It's still a long way from being able to play pirated games, although it is certainly a first step on that road. More to the point, however, it is even further from being able to make full use of pirated games, given the extent to which the full functionality of many PS4 games is tied to online features. History (e.g. the situation with the Xbox 360) suggests that console manufacturers are pretty good, over time, at detecting consoles running pirated software when they connect to online services and locking them out of said services. A PS4 which can't access the PSN is not much of a PS4.

As for pirated games on the PS3, it was possible. Sort of. There was a specific firmware version which, if you didn't update past it, could be tricked into running pirated games (via a USB dongle, if I recall). However, you should note that firmware updates on the PS3 were mandatory both to use online services and to play games released after that firmware version was issued. So in other words, if you had an old PS3 you kept at the right firmware version and never tried to use it online, you could play pirated games which did not require a more recent firmware version. So it was of limited use for most people and was only ever really a proof of concept.

Comment Re:Why we cannot have nice things.. (Score 1) 123

Any sane ad-broker has a very good reason to care about malvertising and to put a lot of resource into filtering it out - and you identify it in your own post.

The rise in malvertising is serving as a huge driver for the use of adblockers. Moreover, while early adoption of adblockers was mostly by well-informed home and small-business users, the rise of malvertising means that major corporate and Government networks are increasingly switching to adblock-by-default. Which in turn means that a lot of less-informed users are becoming aware that adblockers exist and make web-browsing a much more pleasant experience.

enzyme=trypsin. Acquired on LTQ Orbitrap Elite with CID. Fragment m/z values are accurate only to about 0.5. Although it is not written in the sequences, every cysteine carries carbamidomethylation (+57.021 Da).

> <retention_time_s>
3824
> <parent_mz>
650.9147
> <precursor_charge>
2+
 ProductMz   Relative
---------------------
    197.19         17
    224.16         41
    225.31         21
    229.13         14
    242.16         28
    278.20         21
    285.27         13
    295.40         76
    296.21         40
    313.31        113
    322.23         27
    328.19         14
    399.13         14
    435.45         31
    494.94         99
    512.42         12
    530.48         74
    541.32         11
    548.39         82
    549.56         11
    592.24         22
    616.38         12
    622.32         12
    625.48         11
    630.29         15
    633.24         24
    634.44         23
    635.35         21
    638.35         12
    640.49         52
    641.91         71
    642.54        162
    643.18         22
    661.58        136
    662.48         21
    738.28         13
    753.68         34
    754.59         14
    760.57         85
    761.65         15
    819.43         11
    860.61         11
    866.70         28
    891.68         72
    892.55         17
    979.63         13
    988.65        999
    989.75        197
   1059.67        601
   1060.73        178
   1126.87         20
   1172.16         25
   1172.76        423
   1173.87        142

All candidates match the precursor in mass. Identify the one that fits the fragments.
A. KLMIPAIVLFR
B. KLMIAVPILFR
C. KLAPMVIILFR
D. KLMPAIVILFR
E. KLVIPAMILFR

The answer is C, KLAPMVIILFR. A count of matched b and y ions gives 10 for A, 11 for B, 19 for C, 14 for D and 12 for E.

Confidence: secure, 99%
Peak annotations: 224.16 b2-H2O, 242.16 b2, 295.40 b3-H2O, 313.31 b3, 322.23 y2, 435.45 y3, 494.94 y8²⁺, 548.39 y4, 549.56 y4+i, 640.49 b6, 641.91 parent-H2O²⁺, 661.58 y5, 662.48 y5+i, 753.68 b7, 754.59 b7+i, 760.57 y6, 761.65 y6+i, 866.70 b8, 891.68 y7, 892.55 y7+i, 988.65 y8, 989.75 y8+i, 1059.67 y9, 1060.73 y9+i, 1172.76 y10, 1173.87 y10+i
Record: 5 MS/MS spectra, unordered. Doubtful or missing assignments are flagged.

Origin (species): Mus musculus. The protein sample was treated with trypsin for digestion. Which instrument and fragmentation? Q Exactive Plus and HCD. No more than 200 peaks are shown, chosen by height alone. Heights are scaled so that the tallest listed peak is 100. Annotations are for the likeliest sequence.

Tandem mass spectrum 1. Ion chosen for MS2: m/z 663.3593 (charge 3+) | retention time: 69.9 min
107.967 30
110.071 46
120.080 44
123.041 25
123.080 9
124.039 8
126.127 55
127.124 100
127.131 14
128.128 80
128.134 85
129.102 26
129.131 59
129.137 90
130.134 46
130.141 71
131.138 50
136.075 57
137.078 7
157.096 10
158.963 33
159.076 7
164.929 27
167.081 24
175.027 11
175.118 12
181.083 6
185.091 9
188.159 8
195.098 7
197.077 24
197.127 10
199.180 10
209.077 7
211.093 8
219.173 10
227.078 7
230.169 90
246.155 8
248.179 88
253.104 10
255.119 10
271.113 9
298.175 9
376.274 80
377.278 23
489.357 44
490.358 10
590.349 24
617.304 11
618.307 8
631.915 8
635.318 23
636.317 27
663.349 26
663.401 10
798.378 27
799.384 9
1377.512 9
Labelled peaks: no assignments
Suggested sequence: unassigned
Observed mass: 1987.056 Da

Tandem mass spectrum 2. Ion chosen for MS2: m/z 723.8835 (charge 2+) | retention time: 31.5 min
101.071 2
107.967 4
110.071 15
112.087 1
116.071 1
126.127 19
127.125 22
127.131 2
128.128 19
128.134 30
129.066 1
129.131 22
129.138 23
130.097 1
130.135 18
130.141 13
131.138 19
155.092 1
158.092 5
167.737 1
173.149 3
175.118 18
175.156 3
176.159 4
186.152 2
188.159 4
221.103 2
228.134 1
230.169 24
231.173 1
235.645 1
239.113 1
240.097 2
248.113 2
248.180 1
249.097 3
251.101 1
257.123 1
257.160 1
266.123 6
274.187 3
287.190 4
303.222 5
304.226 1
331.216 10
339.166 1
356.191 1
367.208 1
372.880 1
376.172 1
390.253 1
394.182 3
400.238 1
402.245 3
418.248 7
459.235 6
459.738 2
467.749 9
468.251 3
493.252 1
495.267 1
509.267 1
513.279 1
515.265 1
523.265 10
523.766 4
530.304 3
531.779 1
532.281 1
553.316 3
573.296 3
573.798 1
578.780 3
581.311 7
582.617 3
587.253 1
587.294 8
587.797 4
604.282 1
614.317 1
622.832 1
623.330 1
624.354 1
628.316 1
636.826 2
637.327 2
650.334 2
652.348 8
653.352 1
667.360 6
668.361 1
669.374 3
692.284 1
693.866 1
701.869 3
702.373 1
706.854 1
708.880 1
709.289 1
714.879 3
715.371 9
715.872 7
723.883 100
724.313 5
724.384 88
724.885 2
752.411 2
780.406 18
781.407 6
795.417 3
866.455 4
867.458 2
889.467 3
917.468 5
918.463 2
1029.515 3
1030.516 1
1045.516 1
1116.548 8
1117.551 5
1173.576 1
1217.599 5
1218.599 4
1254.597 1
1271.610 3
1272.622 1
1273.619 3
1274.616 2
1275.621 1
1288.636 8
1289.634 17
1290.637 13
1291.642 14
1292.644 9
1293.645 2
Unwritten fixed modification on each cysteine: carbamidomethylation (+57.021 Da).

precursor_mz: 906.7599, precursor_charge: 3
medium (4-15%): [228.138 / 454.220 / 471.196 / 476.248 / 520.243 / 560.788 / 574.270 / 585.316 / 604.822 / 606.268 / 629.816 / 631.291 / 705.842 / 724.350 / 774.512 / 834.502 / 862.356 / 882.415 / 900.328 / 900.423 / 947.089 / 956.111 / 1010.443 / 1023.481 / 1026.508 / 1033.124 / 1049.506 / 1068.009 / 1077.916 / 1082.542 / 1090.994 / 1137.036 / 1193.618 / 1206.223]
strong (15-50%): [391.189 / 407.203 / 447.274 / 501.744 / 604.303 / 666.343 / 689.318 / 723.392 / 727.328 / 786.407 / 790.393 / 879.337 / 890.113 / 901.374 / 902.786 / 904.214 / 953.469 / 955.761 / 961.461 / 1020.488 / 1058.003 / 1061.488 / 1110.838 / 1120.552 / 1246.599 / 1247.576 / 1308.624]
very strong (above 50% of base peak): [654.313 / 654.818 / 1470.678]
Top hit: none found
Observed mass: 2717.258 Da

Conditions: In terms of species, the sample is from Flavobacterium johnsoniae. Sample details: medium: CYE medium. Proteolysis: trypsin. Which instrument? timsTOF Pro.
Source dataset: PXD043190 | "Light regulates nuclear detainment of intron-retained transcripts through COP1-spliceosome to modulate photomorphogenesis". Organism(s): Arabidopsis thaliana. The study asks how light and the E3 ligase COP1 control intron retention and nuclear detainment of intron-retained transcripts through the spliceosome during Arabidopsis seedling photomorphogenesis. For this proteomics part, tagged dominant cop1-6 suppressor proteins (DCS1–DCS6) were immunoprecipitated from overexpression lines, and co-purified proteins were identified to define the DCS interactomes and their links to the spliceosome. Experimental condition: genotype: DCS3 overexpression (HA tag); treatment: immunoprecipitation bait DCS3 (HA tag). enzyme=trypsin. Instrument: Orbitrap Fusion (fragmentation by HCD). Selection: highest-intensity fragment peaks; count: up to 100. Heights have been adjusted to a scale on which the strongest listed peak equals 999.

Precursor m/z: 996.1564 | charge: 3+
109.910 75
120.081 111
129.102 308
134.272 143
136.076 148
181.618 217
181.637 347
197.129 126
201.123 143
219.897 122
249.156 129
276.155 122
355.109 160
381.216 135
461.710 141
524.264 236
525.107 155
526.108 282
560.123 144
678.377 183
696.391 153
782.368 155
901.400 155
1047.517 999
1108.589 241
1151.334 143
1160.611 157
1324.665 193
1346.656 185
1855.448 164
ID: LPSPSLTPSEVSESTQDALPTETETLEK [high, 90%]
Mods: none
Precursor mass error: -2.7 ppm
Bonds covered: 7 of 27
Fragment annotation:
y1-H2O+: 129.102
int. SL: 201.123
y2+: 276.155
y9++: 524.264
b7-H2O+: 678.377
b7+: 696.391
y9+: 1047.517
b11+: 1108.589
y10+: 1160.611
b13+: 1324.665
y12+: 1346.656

If ad-brokers don't get serious about stopping malvertising, then they may find themselves pushing their ads out into the void. Frankly, they may already have left it too late...

Comment Re:If it weren't for games (Score 4, Insightful) 314

Indeed. The role of games in cementing MS's domination on the desktop is often overlooked. But it's games that keep the general public running Windows on their home PC (whether for themselves or for family members). And it's the fact that pretty much everybody uses Windows at home that means that businesses and Governments know that they can save a lot of time and money on staff training by using Windows, as everybody will just know how to use it.

The irony is that MS just spent more than a decade trying to downplay PC/Windows gaming, by throwing out a competitor to it in the shape of the Xbox line. What's interesting is that since Phil Spencer took over MS's gaming operations, he's swung the focus heavily back onto PC gaming (implying, I think, that he "gets it"). We hear a lot less about "Xbox exclusives" these days and a lot more about "Xbox/Win10 exclusives").

And no, Linux gaming is not even vaguely close to being an acceptable replacement for Windows gaming at the moment. A good chunk of PC gamers use the platform because it allows them to run the latest titles with better performance and visual fidelity than the consoles. Telling them to use an OS where they'll be mostly limited to older games and crappy driver support isn't going to cut it.

Valve have been trying hard to push it, as they know that in the long-term, having their platform be dependent upon a competitor's OS isn't a good business strategy. They got a nasty shock from Win8's app store, until it turned out to be shite. But the jury is very much still out on whether Valve are going to make serious headway with SteamOS. They've got a lot of work to do to convince publishers and hardware manufacturers.